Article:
I’m in New York State this morning for R Day–Reception Day–at the United States Military Academy at West Point. Today our oldest son joins the Long Gray Line as a member of the Class of 2016.
In a few minutes–at five a.m.–we’ll leave the motel. At six, he reports for four years at West Point, followed by eight years in the Army. First, he, his father and I will go, with several hundred other new cadets and their families, to a short briefing. At the end, we’ll have 90 seconds to say goodbye.
Then he’ll go to another room, where he’ll receive and quickly change into Army-issue PT clothes under the critical eye and drill-sergeant bark of a Firstie (senior) or Cow (junior). He’ll hand over the clothes he came in, along with almost everything he has with him, to the Army for the duration of Beast, West Point’s version of basic training.
He’ll put the few things he’s allowed to keep–boots, shoes, extra socks, small Bible, 550 cord, razor, shaving cream, pen, pencil and steno notebook–in his backpack and stand in formation, waiting to report to the Cadet in the Red Sash. When instructed to do so, he’ll report in the following words:
Sir [or Ma'am, as appropriate], New Cadet Schultz-Rathbun reports to the Cadet in the Red Sash for the first time as ordered. [Insert company slogan here], Sir [Ma'am]!
The next ten hours will be full: in-processing, being issued uniforms, not speaking unless spoken to, learning to salute, and learning to march–first in squads, then in platoons and finally in full companies. He’ll also receive a small plebe (freshman) knowledge book and start furiously memorizing, word for word, the first bits of the reams of “required knowledge” on which upperclassmen quiz plebes, including West Point’s alma mater, the National Anthem, military rank and insignia and Major General John Schofield’s 1879 definition of discipline:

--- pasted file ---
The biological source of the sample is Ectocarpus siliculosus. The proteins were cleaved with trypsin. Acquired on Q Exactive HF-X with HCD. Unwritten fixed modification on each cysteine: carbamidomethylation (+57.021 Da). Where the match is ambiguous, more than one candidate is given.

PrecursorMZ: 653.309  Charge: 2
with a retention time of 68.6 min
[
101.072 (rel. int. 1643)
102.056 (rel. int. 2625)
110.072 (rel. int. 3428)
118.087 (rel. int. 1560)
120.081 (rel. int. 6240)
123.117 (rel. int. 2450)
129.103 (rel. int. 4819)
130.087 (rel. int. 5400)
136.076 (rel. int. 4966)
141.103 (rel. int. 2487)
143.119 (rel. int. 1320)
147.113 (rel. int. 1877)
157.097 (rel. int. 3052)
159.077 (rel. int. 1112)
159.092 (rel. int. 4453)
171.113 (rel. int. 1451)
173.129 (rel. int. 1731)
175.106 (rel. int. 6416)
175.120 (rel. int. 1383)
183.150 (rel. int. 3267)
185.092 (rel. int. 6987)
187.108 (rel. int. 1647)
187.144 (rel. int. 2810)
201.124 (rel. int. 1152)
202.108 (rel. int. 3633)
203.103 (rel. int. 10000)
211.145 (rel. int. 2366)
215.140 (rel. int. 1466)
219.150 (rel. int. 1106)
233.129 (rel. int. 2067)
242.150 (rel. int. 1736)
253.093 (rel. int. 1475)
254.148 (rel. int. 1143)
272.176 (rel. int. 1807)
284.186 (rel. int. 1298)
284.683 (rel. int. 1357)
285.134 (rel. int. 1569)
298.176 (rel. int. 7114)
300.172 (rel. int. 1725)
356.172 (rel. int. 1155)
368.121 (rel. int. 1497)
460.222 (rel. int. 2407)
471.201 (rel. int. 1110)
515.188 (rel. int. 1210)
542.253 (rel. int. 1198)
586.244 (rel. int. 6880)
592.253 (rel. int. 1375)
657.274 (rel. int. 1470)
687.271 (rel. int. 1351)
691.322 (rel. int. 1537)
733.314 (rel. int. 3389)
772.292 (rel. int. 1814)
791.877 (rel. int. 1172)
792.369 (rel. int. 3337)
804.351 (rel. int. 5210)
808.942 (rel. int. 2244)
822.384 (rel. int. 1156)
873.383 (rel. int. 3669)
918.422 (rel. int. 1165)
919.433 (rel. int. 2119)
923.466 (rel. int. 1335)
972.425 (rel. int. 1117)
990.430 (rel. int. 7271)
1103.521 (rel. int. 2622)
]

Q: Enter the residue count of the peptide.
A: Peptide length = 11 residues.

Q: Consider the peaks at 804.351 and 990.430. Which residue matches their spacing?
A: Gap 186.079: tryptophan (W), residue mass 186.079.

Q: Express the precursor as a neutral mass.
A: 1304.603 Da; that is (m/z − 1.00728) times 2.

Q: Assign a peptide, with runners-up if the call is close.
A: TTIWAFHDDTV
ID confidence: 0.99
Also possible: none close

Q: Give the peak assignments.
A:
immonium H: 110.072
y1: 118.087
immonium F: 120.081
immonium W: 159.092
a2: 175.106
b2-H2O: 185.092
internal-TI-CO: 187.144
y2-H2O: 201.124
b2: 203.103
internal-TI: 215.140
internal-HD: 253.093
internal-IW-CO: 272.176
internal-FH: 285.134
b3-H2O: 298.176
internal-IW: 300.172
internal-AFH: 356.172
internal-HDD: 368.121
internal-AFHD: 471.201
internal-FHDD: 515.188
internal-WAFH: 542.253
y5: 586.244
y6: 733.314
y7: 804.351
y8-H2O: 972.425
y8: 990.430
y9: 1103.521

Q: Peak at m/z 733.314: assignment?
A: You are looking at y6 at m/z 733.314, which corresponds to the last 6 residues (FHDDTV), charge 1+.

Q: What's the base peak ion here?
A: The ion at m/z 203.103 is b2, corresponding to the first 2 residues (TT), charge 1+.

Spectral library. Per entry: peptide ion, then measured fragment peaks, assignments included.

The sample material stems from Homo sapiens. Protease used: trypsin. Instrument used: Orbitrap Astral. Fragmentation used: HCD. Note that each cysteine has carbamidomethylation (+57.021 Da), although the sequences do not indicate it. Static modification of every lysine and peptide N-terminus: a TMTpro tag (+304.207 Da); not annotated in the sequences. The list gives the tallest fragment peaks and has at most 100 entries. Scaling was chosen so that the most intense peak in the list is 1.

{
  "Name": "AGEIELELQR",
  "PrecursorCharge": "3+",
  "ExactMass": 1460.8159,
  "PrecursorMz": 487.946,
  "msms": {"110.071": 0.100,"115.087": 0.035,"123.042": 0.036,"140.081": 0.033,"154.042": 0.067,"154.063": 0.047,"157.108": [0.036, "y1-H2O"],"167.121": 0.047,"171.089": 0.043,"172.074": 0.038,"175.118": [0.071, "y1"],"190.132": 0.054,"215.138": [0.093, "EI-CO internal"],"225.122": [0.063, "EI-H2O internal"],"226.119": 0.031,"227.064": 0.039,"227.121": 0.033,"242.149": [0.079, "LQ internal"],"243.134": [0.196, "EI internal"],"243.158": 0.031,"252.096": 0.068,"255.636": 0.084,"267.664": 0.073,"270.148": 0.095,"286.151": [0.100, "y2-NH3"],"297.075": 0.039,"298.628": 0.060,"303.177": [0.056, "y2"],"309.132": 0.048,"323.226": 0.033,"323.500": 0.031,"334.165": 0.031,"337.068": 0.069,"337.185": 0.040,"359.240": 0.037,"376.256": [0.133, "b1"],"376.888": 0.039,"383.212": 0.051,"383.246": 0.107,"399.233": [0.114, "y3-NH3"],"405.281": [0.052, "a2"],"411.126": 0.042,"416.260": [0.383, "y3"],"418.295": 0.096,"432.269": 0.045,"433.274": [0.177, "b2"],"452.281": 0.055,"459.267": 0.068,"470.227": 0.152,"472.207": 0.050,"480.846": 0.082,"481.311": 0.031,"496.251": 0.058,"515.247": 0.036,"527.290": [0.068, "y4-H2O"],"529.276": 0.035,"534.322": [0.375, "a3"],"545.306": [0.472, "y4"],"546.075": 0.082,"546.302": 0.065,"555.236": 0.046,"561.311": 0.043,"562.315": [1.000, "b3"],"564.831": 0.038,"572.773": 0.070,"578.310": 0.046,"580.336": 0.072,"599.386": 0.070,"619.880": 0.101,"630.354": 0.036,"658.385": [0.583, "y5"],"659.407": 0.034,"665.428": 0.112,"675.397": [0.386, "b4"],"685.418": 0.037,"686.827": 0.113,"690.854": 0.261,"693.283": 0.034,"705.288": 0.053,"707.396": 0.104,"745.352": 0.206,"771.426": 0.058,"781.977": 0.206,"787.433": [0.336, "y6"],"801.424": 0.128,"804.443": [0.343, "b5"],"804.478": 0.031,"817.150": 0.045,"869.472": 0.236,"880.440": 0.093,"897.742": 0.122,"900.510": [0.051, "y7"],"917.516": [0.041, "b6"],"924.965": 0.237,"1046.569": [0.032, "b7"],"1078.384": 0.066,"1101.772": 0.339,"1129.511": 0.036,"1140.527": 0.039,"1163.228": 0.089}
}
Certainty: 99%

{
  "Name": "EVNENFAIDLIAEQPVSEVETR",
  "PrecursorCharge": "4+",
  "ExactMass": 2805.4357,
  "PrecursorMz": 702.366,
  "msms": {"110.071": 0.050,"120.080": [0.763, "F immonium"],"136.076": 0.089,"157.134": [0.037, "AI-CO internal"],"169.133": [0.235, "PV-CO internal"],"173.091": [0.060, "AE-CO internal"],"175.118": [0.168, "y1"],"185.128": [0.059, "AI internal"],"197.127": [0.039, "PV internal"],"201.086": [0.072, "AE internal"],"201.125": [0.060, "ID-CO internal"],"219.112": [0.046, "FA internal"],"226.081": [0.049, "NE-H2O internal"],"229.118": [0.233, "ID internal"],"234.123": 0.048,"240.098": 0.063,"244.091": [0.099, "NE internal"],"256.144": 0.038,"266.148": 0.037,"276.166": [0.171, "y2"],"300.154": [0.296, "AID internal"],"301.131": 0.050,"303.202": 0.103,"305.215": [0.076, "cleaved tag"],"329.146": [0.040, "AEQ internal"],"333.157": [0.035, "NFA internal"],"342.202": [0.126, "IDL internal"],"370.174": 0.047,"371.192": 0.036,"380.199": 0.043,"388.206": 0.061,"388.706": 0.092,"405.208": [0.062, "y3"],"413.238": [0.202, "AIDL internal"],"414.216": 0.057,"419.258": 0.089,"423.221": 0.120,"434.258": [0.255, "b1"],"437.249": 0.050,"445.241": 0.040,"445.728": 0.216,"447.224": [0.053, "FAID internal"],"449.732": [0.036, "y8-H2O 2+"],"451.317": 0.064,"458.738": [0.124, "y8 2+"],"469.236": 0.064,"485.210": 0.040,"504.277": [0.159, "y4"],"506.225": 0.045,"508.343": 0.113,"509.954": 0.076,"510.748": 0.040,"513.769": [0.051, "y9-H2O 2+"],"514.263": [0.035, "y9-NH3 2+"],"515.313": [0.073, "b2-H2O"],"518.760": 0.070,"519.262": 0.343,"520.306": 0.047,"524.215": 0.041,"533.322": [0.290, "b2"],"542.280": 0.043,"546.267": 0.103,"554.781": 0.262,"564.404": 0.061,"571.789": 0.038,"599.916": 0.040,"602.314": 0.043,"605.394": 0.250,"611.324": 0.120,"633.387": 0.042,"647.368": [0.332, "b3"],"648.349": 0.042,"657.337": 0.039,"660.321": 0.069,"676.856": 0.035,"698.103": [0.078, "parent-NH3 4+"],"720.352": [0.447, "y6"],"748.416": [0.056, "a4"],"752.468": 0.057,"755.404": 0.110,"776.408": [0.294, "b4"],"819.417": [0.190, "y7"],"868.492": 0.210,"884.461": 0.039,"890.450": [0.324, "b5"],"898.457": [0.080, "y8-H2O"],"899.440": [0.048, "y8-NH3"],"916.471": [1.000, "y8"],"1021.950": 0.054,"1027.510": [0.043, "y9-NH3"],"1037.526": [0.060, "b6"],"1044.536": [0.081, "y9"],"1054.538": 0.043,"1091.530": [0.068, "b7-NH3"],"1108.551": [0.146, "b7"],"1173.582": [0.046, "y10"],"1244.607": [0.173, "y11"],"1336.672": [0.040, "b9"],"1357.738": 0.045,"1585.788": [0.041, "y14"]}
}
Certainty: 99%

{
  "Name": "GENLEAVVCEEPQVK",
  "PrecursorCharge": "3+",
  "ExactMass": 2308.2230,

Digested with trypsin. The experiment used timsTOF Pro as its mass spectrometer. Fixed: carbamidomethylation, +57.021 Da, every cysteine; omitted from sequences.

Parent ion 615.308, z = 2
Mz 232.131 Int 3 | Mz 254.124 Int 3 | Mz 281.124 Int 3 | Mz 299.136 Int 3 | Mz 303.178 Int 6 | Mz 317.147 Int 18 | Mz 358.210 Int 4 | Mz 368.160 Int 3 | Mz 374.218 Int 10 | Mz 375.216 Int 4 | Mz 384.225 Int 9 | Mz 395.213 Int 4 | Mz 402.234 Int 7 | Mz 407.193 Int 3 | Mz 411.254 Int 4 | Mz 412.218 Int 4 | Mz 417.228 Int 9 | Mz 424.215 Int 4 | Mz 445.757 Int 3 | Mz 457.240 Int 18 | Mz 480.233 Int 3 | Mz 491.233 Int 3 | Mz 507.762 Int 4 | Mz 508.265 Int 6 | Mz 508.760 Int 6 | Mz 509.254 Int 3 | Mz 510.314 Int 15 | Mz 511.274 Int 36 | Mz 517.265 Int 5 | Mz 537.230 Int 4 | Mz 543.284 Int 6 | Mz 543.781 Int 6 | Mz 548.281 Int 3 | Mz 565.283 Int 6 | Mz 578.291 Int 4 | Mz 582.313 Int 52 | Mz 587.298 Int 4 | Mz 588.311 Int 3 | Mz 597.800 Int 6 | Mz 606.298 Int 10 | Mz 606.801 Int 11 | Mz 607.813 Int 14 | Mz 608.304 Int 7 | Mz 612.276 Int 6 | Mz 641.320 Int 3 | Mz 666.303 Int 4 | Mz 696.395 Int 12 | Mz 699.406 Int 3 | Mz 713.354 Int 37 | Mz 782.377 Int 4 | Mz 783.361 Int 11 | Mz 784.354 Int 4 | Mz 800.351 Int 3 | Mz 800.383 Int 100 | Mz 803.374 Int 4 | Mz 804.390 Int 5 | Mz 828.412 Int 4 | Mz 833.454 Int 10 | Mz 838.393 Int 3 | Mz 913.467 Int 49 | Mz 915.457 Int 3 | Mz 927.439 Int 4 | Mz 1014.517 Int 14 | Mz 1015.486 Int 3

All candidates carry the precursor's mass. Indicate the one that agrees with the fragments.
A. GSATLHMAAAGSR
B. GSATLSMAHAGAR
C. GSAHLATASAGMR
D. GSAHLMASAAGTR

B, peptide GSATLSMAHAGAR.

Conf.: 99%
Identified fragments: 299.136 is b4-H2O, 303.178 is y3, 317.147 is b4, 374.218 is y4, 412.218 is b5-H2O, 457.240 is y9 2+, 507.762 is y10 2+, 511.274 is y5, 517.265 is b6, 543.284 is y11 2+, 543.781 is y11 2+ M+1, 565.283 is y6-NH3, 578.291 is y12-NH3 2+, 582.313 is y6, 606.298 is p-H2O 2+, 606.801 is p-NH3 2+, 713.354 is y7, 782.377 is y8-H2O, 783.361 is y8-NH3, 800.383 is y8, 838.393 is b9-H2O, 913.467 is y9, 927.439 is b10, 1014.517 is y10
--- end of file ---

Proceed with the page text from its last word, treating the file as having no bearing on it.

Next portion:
The discipline which makes the soldiers of a free country reliable in battle is not to be gained by harsh or tyrannical treatment. On the contrary, such treatment is far more likely to destroy than to make an army. It is possible to impart instruction and to give commands in such a manner and such a tone of voice to inspire in the soldier no feeling but an intense desire to obey, while the opposite manner and tone of voice cannot fail to excite strong resentment and a desire to disobey. The one mode or the other of dealing with subordinates springs from a corresponding spirit in the breast of the commander. He who feels the respect which is due to others cannot fail to inspire in them regard for himself, while he who feels, and hence manifests, disrespect toward others, especially his inferiors, cannot fail to inspire hatred against himself.
While he’s doing that, his father and I will be taking the parent tour, meeting other plebe parents, listening to the 195-year-old Hellcat Bugles. We’ll be remembering the last 18 years. Wondering about the next 12.
Finally, at 6:30 tomorrow evening, he and 1,182 other new cadets will march out onto the parade grounds and swear an oath of allegiance in front of hundreds of watching family and friends.
Then the new cadets will march off to the next thing. And, on a hot and muggy July evening on the banks of the Hudson River, it will be time for all of us parents to move on to the next thing as well.
Duty, honor, country: Those three hallowed words reverently dictate what you ought to be, what you can be, what you will be. They are your rallying point to build courage when courage seems to fail, to regain faith when there seems to be little cause for faith, to create hope when hope becomes forlorn.
–General Douglas MacArthur (1962)